A few months ago, there was an argument in Relief Society about Job. During a Sunday discussion one of sisters from the faction of “young mothers” locked horns with one of the “old guard.” The younger sister saw fit to point out to the gathered sisters that the story of Job “didn’t really happen,” being merely allegorical. One of our faithful empty-nesters immediately bristled, bearing down in strong testimony against the notion. The teacher played the diplomat and skillfully redirected the conversation away from the discovered hornets nest and the class continued without much further excitement.
“But it says it’s just an allegory right in the lesson manual!” The young sister was later heard protesting. My wife nodded sympathetically, but in private suggested that perhaps she might have been a touch more diplomatic about it.
As for myself, the idea of Job being allegorical is not incredibly upsetting. Much of it reads as a Jewish fable to begin with. Then there’s that odd little betting-match between God and Satan. And it doesn’t really detract to much from the power of the story to call it a “mere story.” And really, who actually reads Job anymore? And besides, what about that caveat about the Bible being “translated correctly?” Isn’t our religion already inherently predisposed to a bit of skepticism regarding the Bible (especially the Old Testament, since it’s full of “mean people”)?
I wasn’t always like this. I was actually a biblical literalist before I started hanging out on the bloggernacle two or three years ago. Back then, I was still a little suspicious of “allegorical creep.”
I mean, why stop at Job? What about the story of Jonah and the Whale? What about the story of Adam and Eve? The temple endowment ceremony already portrays the whole story of Adam and Eve in an expressly symbolic light… Maybe it really is a symbolic story? What about the Parting of the Red Sea?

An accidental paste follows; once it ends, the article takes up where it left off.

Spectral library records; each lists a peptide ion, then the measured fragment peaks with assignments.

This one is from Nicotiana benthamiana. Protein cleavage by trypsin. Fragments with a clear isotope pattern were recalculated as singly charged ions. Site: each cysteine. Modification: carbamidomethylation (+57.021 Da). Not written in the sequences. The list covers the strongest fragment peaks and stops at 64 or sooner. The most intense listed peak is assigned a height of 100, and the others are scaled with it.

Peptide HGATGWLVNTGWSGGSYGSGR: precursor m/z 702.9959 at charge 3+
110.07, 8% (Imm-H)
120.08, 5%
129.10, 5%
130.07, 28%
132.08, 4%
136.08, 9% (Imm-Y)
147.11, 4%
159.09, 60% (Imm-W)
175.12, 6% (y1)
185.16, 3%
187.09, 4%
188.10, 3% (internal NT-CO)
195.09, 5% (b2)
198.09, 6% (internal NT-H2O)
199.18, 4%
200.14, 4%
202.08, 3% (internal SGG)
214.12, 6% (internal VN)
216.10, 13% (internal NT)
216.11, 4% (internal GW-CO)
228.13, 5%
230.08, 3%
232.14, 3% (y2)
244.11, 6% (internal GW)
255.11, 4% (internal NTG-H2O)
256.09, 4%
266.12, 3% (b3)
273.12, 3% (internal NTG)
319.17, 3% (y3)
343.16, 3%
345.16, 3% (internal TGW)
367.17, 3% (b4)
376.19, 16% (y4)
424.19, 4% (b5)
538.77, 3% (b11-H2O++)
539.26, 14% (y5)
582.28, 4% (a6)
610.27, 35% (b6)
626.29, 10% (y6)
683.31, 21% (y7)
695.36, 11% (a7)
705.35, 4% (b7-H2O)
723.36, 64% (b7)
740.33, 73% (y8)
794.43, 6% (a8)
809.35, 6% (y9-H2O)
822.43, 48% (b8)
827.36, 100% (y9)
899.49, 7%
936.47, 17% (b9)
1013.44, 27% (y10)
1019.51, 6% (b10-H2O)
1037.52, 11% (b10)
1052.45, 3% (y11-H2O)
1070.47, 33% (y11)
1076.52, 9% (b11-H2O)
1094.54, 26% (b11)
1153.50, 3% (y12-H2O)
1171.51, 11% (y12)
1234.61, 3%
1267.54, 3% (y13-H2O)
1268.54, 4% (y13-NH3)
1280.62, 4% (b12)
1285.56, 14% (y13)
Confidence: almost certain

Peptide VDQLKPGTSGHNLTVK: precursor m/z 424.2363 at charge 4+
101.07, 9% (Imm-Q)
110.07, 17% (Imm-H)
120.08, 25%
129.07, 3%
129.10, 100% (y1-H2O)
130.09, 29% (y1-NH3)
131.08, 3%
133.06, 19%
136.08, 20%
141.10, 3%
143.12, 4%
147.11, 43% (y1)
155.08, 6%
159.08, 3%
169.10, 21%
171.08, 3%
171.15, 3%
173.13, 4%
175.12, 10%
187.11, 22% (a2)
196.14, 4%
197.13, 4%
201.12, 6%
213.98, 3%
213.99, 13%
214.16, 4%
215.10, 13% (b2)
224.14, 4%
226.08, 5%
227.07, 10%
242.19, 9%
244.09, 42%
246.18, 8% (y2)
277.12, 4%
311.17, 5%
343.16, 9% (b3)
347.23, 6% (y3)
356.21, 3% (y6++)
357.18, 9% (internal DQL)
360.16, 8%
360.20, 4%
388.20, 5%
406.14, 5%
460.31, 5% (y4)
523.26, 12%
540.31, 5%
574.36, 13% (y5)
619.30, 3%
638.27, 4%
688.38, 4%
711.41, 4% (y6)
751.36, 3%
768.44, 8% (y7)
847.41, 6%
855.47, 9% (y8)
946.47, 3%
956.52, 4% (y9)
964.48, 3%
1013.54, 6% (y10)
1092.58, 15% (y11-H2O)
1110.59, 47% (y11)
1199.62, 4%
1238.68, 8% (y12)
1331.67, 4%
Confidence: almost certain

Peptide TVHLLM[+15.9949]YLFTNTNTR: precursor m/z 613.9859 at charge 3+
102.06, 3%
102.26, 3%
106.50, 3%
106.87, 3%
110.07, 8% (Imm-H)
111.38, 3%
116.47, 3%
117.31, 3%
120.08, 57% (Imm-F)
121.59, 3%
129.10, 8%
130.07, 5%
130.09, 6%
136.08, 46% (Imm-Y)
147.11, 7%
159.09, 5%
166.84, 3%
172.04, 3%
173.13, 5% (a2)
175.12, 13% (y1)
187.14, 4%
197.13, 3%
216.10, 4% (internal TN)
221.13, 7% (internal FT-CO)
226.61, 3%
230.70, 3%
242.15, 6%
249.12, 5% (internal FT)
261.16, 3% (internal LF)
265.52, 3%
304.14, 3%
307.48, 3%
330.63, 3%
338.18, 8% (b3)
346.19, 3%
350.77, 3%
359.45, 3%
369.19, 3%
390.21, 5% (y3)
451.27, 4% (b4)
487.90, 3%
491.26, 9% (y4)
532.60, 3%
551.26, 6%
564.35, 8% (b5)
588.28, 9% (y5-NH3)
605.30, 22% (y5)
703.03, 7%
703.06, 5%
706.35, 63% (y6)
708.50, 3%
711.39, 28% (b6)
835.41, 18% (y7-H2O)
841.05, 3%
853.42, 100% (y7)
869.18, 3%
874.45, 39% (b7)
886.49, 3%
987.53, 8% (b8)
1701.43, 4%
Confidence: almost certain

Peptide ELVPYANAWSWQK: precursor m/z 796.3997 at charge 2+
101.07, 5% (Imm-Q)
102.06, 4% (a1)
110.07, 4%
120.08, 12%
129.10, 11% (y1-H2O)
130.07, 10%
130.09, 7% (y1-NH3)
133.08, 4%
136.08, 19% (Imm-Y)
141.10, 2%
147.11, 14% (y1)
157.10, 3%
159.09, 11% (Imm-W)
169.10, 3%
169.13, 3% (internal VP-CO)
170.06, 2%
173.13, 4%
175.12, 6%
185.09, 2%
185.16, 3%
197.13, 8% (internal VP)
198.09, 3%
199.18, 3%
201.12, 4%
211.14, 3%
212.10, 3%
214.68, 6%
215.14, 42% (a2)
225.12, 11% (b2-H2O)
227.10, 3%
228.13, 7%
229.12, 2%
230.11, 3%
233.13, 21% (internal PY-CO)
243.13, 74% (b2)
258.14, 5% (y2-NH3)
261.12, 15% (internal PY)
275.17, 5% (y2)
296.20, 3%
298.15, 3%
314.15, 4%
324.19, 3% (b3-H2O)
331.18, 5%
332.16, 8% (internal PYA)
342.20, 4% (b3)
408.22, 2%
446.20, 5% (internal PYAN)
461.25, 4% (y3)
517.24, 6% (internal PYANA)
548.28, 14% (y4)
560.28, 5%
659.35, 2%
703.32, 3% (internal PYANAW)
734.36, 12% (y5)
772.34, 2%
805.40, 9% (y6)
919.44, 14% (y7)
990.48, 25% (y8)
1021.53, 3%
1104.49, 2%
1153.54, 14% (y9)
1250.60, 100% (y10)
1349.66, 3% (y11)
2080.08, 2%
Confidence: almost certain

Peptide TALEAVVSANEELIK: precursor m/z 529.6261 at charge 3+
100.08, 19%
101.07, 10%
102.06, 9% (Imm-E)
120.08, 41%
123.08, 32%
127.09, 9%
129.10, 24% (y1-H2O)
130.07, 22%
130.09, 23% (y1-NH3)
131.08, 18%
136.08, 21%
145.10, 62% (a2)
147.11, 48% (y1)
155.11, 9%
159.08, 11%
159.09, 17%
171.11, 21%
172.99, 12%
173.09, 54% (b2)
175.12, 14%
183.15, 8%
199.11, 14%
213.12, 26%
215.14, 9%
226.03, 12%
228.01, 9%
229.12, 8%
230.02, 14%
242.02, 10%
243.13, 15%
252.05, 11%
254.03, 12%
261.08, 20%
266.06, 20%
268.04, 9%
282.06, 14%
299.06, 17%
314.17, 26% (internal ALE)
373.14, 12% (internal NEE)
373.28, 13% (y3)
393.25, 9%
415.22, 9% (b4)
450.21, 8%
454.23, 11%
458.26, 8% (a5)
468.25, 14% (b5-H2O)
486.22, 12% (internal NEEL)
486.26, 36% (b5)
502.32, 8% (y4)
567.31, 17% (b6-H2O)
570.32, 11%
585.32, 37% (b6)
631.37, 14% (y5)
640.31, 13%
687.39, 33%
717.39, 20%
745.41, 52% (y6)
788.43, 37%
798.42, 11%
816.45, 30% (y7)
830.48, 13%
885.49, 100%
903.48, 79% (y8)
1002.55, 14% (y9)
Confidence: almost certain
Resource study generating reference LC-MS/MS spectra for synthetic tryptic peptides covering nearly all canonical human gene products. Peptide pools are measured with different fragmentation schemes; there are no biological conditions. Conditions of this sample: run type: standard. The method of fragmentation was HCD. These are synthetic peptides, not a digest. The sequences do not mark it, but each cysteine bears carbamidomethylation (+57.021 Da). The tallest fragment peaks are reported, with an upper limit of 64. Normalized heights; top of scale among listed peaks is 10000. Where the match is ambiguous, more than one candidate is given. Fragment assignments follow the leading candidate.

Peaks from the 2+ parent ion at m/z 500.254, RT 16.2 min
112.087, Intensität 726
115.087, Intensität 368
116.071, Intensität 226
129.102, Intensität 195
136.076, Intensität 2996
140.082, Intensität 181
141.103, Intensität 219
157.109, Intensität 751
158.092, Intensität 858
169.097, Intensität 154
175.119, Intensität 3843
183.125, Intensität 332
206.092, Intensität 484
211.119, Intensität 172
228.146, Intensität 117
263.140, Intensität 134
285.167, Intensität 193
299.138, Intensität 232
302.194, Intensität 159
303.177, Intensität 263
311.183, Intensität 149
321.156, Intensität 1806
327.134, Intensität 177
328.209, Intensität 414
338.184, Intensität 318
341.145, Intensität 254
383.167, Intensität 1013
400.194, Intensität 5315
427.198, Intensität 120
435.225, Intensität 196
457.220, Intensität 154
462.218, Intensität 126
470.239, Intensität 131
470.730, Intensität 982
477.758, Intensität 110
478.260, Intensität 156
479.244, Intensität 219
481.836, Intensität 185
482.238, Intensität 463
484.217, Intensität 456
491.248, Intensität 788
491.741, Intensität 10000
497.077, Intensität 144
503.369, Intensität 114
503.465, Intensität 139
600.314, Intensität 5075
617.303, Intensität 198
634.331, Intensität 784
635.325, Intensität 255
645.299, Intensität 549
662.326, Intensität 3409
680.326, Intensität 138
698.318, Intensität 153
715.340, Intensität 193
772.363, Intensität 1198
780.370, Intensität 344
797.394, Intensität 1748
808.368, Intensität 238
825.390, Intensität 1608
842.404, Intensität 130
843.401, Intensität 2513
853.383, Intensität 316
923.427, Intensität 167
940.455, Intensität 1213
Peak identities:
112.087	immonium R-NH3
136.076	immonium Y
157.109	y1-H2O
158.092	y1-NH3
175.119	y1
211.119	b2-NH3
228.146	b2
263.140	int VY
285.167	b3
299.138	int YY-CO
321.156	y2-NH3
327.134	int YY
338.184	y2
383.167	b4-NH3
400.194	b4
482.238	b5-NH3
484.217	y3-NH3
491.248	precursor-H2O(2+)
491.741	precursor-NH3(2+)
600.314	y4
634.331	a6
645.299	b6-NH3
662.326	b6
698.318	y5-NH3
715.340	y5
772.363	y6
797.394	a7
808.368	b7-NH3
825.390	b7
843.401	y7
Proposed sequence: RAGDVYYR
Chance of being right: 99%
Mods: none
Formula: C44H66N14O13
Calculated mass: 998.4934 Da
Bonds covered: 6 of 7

But doesn’t the story of Moses parting the Red Sea lose a bit of its “zing” if you admit to it being “just a story?” Isn’t a large part of the Bible’s power in its declared historic truthfulness? I admit it. I’m still bothered by “allegorical creep” in my scriptures. It seems that once you make the leap that the scriptures aren’t necessarily historical fact, it’s just a short hop, skip and a jump to wondering what makes them any more inspired than, say… the Koran, or The Brothers Karamazov, or Chicken Soup for the Soul? Next thing you know, I’ll be one of those snivelly goatee-sporting, postmodernist Mormons wearing a beret, and weeping into my cappuccino about correlation and relishing the thought of the fateful day when the bishop finally calls a disciplinary council on me for preaching “truth to power.”
When will it end, I ask you!?
Yet, I have little desire to follow the lead of the sister in Relief Society who vigorously defended the Book of Job as a true story either. That sort of inflexibility in one’s testimony seems dangerous to me. It makes my faithfulness into some fragile porcelain vase that you are always stressing out about, worried that the kids are going to knock it over. Isn’t it better to be able to roll with the punches? Then when you find out down the road, that your take on the holy writ wasn’t necessarily correct, it’s not the end of the world. Right?
So where’s the balance that keeps the “fiddler on the roof” without slipping off the edge? How do you achieve resiliency without courting permissiveness?